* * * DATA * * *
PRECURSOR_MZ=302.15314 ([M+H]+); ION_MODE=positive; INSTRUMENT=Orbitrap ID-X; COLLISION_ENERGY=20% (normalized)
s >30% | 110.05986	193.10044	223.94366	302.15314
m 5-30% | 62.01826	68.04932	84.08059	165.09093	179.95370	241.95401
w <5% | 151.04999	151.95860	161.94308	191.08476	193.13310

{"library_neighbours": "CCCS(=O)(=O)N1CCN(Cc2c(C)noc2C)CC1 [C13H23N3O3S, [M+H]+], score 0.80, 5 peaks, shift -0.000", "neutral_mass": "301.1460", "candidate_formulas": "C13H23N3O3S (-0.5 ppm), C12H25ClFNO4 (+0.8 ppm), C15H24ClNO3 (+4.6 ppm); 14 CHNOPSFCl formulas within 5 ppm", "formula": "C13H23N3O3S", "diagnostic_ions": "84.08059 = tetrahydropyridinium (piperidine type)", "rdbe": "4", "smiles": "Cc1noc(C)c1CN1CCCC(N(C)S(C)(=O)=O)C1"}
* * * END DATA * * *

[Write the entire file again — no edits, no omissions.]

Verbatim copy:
PRECURSOR_MZ=302.15314 ([M+H]+); ION_MODE=positive; INSTRUMENT=Orbitrap ID-X; COLLISION_ENERGY=20% (normalized)
s >30% | 110.05986	193.10044	223.94366	302.15314
m 5-30% | 62.01826	68.04932	84.08059	165.09093	179.95370	241.95401
w <5% | 151.04999	151.95860	161.94308	191.08476	193.13310

{"library_neighbours": "CCCS(=O)(=O)N1CCN(Cc2c(C)noc2C)CC1 [C13H23N3O3S, [M+H]+], score 0.80, 5 peaks, shift -0.000", "neutral_mass": "301.1460", "candidate_formulas": "C13H23N3O3S (-0.5 ppm), C12H25ClFNO4 (+0.8 ppm), C15H24ClNO3 (+4.6 ppm); 14 CHNOPSFCl formulas within 5 ppm", "formula": "C13H23N3O3S", "diagnostic_ions": "84.08059 = tetrahydropyridinium (piperidine type)", "rdbe": "4", "smiles": "Cc1noc(C)c1CN1CCCC(N(C)S(C)(=O)=O)C1"}